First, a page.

Expert Review of Vaccines vol:11 issue:3 pages:319-334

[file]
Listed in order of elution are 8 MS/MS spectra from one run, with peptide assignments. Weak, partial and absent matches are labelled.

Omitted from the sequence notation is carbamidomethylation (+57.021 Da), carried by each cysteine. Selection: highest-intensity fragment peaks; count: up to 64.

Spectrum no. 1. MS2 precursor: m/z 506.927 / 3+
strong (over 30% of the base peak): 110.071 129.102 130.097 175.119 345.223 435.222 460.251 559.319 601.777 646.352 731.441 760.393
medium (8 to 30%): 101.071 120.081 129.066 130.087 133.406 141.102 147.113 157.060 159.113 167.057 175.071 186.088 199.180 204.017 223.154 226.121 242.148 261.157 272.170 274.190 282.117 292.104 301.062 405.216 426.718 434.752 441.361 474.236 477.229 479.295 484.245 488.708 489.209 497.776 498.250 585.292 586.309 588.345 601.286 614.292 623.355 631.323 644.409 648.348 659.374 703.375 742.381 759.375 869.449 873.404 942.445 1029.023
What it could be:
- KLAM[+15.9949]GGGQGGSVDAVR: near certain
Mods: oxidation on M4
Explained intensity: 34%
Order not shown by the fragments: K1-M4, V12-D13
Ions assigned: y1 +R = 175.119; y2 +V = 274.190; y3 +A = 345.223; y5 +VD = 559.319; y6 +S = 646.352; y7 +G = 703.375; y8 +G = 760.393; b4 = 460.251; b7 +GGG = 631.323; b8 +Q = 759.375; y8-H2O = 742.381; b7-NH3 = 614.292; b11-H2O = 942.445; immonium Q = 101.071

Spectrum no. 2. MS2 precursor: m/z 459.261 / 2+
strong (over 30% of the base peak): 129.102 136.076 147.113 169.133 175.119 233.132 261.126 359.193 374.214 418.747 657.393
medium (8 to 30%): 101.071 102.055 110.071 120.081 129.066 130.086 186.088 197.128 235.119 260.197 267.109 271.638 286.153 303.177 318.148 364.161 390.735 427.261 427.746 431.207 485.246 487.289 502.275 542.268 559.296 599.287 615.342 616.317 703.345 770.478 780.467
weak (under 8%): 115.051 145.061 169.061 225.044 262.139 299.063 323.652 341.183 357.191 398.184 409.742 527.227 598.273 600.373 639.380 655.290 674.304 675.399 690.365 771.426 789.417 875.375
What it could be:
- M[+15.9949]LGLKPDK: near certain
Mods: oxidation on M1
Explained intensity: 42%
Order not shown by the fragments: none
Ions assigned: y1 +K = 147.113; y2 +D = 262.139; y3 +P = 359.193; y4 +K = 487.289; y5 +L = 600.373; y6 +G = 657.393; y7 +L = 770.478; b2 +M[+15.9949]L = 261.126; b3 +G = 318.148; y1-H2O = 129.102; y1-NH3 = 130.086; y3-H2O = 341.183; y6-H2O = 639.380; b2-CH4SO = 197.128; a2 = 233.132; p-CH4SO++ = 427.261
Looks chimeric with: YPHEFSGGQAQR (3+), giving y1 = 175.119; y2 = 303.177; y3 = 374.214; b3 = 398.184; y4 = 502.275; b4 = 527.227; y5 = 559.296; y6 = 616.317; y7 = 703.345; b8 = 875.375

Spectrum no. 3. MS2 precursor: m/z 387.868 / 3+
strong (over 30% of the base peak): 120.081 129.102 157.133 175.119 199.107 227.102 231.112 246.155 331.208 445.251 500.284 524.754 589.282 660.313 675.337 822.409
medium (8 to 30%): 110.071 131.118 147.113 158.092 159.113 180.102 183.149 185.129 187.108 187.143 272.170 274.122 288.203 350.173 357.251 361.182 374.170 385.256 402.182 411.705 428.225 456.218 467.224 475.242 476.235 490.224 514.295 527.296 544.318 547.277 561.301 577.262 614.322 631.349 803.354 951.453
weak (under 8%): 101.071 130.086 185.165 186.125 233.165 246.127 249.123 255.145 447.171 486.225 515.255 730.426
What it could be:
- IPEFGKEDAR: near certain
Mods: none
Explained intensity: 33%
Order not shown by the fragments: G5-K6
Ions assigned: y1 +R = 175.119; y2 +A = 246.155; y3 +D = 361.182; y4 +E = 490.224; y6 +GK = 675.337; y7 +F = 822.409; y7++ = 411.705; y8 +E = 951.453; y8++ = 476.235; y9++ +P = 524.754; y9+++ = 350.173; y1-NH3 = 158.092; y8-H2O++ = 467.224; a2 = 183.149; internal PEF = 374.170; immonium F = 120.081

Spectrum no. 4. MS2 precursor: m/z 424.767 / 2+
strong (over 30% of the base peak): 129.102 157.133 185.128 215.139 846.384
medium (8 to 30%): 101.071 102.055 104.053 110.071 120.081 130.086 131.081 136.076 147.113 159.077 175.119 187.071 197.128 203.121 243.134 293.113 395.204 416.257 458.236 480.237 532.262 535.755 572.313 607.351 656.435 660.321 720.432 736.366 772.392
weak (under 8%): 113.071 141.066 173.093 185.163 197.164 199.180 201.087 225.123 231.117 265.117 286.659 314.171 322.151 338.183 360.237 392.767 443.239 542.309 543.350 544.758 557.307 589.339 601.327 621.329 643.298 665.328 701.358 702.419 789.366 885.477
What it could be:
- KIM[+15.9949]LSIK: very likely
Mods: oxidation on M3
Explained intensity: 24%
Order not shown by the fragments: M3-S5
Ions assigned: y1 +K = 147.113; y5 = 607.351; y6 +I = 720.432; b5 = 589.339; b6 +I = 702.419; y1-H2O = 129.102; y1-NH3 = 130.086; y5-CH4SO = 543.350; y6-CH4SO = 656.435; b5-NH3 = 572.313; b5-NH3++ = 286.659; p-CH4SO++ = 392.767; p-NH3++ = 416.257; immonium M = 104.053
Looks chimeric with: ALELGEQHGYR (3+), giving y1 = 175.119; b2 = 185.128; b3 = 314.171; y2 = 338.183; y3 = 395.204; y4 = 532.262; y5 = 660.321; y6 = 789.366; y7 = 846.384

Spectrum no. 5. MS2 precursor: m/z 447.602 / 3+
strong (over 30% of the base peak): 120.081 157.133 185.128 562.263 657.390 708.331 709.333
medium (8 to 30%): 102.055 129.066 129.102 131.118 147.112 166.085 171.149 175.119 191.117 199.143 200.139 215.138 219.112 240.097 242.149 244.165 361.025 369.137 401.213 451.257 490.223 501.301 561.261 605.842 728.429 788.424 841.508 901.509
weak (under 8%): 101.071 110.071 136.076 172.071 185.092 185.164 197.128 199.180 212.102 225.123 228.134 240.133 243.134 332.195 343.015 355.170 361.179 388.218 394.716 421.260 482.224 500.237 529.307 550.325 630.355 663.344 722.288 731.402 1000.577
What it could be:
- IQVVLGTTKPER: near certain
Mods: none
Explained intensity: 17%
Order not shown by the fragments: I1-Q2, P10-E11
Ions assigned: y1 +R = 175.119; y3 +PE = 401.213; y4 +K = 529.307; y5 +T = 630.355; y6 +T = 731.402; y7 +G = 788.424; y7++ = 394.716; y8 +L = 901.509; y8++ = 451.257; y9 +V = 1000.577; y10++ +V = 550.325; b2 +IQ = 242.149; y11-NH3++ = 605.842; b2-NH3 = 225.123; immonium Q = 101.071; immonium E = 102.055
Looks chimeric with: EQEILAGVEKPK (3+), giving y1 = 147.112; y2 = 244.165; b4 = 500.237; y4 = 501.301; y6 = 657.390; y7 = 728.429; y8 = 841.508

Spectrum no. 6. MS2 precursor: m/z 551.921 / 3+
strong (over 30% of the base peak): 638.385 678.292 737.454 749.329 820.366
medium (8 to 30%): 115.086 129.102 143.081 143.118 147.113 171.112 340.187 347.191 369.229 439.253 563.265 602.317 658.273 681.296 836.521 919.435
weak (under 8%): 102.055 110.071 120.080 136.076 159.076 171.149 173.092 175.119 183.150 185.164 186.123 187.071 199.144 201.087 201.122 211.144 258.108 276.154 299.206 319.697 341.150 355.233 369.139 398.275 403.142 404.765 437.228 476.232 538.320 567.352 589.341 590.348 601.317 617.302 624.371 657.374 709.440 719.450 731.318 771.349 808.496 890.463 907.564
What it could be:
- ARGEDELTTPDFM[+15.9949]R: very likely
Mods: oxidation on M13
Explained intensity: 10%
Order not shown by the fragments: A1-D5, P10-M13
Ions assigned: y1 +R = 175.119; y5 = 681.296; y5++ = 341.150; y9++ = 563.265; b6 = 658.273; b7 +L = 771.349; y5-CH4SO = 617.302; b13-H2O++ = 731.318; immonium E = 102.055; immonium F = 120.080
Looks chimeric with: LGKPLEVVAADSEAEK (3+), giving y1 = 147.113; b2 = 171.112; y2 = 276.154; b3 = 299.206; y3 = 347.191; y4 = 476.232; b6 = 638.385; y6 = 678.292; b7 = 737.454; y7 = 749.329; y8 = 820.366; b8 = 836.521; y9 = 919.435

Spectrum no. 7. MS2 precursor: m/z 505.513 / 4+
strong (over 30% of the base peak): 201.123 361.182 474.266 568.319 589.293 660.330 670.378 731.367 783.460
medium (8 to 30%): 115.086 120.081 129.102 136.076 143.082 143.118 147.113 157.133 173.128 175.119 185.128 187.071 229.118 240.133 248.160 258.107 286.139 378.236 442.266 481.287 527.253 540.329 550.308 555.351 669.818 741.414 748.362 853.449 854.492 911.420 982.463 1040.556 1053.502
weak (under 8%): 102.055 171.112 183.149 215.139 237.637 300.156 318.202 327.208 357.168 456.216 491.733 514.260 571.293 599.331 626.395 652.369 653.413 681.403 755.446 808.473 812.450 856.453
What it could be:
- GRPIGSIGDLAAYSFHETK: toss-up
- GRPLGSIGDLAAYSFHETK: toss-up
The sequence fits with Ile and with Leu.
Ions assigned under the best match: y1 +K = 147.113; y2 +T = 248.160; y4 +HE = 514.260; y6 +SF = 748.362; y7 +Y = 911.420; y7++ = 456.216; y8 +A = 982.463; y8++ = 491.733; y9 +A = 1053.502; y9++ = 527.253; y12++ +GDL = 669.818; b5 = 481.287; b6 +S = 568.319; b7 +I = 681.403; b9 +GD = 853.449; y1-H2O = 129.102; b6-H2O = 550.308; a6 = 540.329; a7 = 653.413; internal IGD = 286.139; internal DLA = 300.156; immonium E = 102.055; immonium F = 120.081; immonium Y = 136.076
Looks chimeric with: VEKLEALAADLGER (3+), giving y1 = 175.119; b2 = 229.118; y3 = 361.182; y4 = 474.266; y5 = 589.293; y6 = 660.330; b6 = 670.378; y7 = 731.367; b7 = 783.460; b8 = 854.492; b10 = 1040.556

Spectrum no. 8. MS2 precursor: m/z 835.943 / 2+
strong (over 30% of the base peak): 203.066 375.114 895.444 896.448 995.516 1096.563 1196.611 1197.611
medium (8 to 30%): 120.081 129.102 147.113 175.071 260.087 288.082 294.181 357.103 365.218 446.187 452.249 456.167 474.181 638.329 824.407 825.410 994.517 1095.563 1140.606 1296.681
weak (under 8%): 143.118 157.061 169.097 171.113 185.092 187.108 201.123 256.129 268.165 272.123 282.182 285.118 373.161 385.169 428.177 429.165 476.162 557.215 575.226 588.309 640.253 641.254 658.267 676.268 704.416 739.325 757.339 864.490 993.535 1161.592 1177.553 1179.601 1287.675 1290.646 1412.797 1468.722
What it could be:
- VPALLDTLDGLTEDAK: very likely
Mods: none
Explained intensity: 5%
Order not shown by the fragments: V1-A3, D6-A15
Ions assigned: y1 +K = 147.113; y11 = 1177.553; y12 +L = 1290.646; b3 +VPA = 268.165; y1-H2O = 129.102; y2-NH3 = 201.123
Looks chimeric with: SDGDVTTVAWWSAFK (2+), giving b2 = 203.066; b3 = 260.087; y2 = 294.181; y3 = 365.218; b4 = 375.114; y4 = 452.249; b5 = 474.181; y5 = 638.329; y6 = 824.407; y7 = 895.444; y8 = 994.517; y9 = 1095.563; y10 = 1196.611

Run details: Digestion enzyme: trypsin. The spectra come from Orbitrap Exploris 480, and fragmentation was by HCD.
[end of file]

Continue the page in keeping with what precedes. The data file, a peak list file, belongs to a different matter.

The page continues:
Previously considered a human commensal, Staphylococcus epidermidis is a frequent cause of nosocomial infections and the most common cause of device-related infections. Because the expression of toxins and other obvious virulence factors is less in S. epidermidis, the biofilm-forming capacity is its major virulence factor. Biofilm growth is characterized by high resistance to antimicrobial agents and host immune responses, making biofilm eradication tremendously difficult. The increasing prevalence of multidrug-resistant S. epidermidis strains additionally hampers antimicrobial therapy. Therefore, immunoprophylaxis and immunotherapy targeting factors expressed at some point in biofilm formation might offer new tools to combat S. epidermidis infections. So far, a limited number of targets have been examined for their immunotherapeutic potential. In this review, we focus on the already tested and possible targets for vaccine development, discuss the accompanying challenges and speculate on future possibilities with respect to immunotherapeutic solutions to deal with S. epidermidis infections.